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Vaccine. 2012 Jun 6;30(26):3908-17. doi: 10.1016/j.vaccine.2012.03.079. Epub 2012 Apr 10.

High-efficiency transduction of human monocyte-derived dendritic cells by capsid-modified recombinant AAV2 vectors.

Author information

1
Division of Cellular and Molecular Therapy, Department of Pediatrics, University of Florida, College of Medicine, Gainesville, FL, USA. aslanidi@peds.ufl.edu

Abstract

Phosphorylation of surface-exposed tyrosine residues negatively impacts the transduction efficiency of recombinant AAV2 vectors. Pre-treatment of cells with specific cellular serine/threonine kinase inhibitors also significantly increased the transduction efficiency of AAV2 vectors. We reasoned that site-directed mutagenesis of surface-exposed serine residues might allow the vectors to evade phosphorylation and thus lead to higher transduction efficiency. Each of the 15 surface-exposed serine (S) residues was substituted with valine (V) residues, and the transduction efficiency of three of these mutants, S458V, S492V and S662V, was increased by up to ≈ 20-fold in different cell types. The S662V mutant was efficient in transducing human monocyte-derived dendritic cells (moDCs), a cell type not readily amenable to transduction by the conventional AAV vectors, and did not induce any phenotypic changes in these cells. Recombinant S662V-AAV2 vectors encoding a truncated human telomerase (hTERT) gene were generated and used to stimulate cytotoxic T cells (CTLs) against target cells. S662V-AAV2-hTERT vector-transduced DCs resulted in rapid, specific T-cell clone proliferation and generation of robust CTLs, which led to specific cell lysis of K562 cells. These studies suggest that high-efficiency transduction of moDCs by serine-modified AAV2 vectors is feasible, which supports the potential utility of these vectors for future human DCs vaccine studies.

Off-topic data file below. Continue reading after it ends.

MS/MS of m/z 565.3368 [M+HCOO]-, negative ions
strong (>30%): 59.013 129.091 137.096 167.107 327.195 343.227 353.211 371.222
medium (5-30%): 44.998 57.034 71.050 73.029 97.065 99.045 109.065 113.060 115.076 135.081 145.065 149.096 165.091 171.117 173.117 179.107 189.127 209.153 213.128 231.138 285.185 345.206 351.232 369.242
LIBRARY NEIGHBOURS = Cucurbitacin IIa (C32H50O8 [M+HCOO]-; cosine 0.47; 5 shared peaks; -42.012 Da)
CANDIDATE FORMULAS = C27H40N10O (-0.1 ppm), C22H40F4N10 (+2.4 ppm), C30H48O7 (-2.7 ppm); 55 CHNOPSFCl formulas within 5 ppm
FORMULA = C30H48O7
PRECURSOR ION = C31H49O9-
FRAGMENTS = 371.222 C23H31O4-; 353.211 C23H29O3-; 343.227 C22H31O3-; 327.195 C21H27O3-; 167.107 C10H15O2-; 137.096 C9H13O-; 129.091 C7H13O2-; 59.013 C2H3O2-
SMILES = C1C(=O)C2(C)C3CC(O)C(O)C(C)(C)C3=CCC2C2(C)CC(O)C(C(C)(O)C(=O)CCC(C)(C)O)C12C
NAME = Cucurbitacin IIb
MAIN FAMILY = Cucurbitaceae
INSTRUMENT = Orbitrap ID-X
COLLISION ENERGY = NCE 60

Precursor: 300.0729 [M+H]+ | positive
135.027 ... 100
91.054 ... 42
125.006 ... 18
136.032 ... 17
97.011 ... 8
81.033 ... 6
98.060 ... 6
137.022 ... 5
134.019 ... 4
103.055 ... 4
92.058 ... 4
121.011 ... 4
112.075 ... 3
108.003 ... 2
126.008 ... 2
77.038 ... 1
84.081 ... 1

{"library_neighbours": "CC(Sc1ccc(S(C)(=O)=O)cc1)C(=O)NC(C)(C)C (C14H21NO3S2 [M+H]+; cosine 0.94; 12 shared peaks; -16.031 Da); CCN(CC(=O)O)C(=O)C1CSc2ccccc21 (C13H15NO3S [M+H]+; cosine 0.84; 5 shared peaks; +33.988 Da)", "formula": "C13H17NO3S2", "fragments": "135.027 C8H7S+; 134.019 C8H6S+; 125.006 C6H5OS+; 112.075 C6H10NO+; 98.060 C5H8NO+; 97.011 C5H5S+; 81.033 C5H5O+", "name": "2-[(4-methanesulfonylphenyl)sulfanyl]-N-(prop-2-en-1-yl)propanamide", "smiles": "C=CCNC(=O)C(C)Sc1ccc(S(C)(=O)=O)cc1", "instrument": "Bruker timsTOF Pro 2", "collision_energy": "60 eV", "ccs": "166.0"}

PMID:
22497875
PMCID:
PMC3356484
DOI:
10.1016/j.vaccine.2012.03.079
[Indexed for MEDLINE]
Free PMC Article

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